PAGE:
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A Preventable Crisis: El Niño and La Niña events need earlier responses and a renewed focus on prevention

July 15, 2016

The devastating impacts of the 2015-16 El Niño will be felt well into 2017. This crisis was predicted, yet overall, the response has been too little too late. The looming La Niña event may further hit communities that are already deeply vulnerable. To end this cycle of failure, there is an urgent need for humanitarian action where the situation is already dire, to prepare for La Niña later this year, to commit to comprehensive new measures to build communities' resilience, and to mobilize global action to address climate change which is creating a 'new normal' of higher temperatures, drought and unpredictable growing seasons.

Solidarity With Syrians: Action needed on aid, refuge, and to end the bloodshed

October 5, 2015

The arrival of tens of thousands of Syrians to Europe's borders and the shocking deaths of women, children and men on their perilous journey has been a sharp reminder to the international community of the tragedy engulfing the people of Syria. Syrians put themselves and their families at so much risk only out of sheer desperation.The international community has failed so far to address the spiralling catastrophe in Syria. This briefing calls for urgent and immediate action by the international community to deal with this deepening crisis:to fully fund the aid response;to offer refuge to those who have fled Syria, including through resettlement of a fair share of the refugee population;to halt the transfer of arms and ammunition andto revive concerted efforts towards a resolution of the crisis.

The Right Move? Ensuring durable relocation after typhoon Haiyan

April 24, 2014

Typhoon Haiyan (known locally as Yolanda) left four million people homeless. Local authorities are preparing to relocate thousands of them, to protect them from future disasters. However, current plans ignore key elements of sustainable relocation processes, and lack technical guidance and support. People may see their rights denied and become poorer and more vulnerable to disasters.Similar gaps emerged previously in the Philippines and led to failed relocations. The government's response to typhoon Haiyan should demonstrate increased political will to 'do it right' this time and resolve these issues once and for all.Oxfam's paper, 'The Right Move?', shares the results of a survey of 435 people at risk of relocation, and provides key recommendations on how the Philippines government, the international community and civil society can ensure a better and more successful relocation process.

Mali's Conflict Refugees: Responding to a growing crisis

January 21, 2013

With conflict escalating in Mali, the aid effort to help some 145,000 refugees living in camps across remote, poor areas of the Sahel could become overwhelmed unless there is a step-change in the way aid operations are carried out. Since January 2012, nearly 375,000 Malians have fled the conflict in the north of their country. Some 145,000, the majority of them women and children, have crossed into Burkina Faso, Mauritania and Niger. More refugees are set to follow as fighting intensifies in Mali. Host governments and humanitarian agencies have provided life-saving aid to refugees in difficult circumstances, but they are struggling to meet all the refugees' basic needs, in particular in education, nutrition and protection. In Niger's camps, up to 21 per cent of children are malnourished, well above the 15 per cent 'emergency threshold' set by the UN. For many refugees - including those interviewed by Oxfam - this was the latest of several flights from crisis over two decades and they say they will not return until a lasting peace in Mali is secured.Oxfam's briefing paper analyses the shortfalls in the humanitarian response to refugees, and outlines what is needed to better meet the needs of refugees and the communities among which they are living. It also calls on all military forces and armed groups in Mali to take all possible steps to prevent harm to an already distressed civilian population. Finally, the report emphasises that Mali's crisis can only be addressed through a comprehensive approach that moves beyond a focus on counter-terrorism and seeks to address the deep-seated drivers of the conflict.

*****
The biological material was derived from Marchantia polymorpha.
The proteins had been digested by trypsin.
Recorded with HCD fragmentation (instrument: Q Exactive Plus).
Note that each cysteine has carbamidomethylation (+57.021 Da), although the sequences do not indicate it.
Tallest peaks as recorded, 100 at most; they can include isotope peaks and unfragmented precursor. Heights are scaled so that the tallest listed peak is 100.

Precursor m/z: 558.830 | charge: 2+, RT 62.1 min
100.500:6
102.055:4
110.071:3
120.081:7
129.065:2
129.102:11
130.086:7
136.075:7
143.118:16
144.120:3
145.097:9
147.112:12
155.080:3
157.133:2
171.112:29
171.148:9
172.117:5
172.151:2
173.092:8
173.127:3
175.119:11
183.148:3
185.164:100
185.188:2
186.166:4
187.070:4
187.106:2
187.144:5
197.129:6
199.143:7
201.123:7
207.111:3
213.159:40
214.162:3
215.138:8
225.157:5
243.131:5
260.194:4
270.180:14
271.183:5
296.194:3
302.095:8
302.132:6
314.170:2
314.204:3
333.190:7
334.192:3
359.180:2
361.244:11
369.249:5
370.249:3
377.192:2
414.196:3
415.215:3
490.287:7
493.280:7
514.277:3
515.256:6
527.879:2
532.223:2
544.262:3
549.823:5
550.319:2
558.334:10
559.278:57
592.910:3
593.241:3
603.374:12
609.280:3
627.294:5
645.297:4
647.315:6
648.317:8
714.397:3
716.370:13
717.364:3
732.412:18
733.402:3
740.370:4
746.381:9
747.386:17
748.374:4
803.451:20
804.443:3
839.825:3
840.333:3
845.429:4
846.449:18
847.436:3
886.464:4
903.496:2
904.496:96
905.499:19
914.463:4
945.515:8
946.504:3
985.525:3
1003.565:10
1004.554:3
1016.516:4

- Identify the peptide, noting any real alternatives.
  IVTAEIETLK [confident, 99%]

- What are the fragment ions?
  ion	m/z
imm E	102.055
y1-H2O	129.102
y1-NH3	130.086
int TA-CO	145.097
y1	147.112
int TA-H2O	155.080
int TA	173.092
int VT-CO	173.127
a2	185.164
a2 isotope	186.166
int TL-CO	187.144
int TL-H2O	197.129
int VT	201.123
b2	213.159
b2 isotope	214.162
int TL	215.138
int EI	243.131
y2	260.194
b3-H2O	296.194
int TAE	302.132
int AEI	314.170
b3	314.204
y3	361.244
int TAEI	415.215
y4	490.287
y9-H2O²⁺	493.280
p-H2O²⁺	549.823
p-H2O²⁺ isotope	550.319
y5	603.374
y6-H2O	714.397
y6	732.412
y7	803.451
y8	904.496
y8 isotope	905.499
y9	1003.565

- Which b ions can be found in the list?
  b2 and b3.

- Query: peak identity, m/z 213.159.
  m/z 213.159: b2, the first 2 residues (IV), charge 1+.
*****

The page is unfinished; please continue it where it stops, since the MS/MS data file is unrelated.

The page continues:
Durable Solutions for Internally Displaced Persons: Challenges in eastern Chad

December 31, 2012

Between 2005 and 2007, a combination of regional conflict and national crisis led to the internal displacement of about 180,000 people in eastern Chad. However, the situation has since changed. By March 2012, when this report was produced, incursions by the Janjaweed militia and conflict between government forces and Chadian rebels had largely ended. The Chadian government is now seeking to put an end to the distinction between displaced persons and host communities. Internally displaced persons currently have the choice between three solutions: local integration, relocation or voluntary return to their home village. The goal of this joint report is to reflect on the decisive actions that could provide durable solutions for displacement, taking into account the rights and needs of affected communities. Even if the causes of the initial displacement have now been contained, creating the right set of circumstances for long-term sustainable development still remains a challenge. The Chadian government has publicly recognized that it is responsible for setting up an appropriate framework for durable solutions, ensuring security, rule of law, respect for human rights and access to basic services; however, very little has yet been done by the government to make this a reality.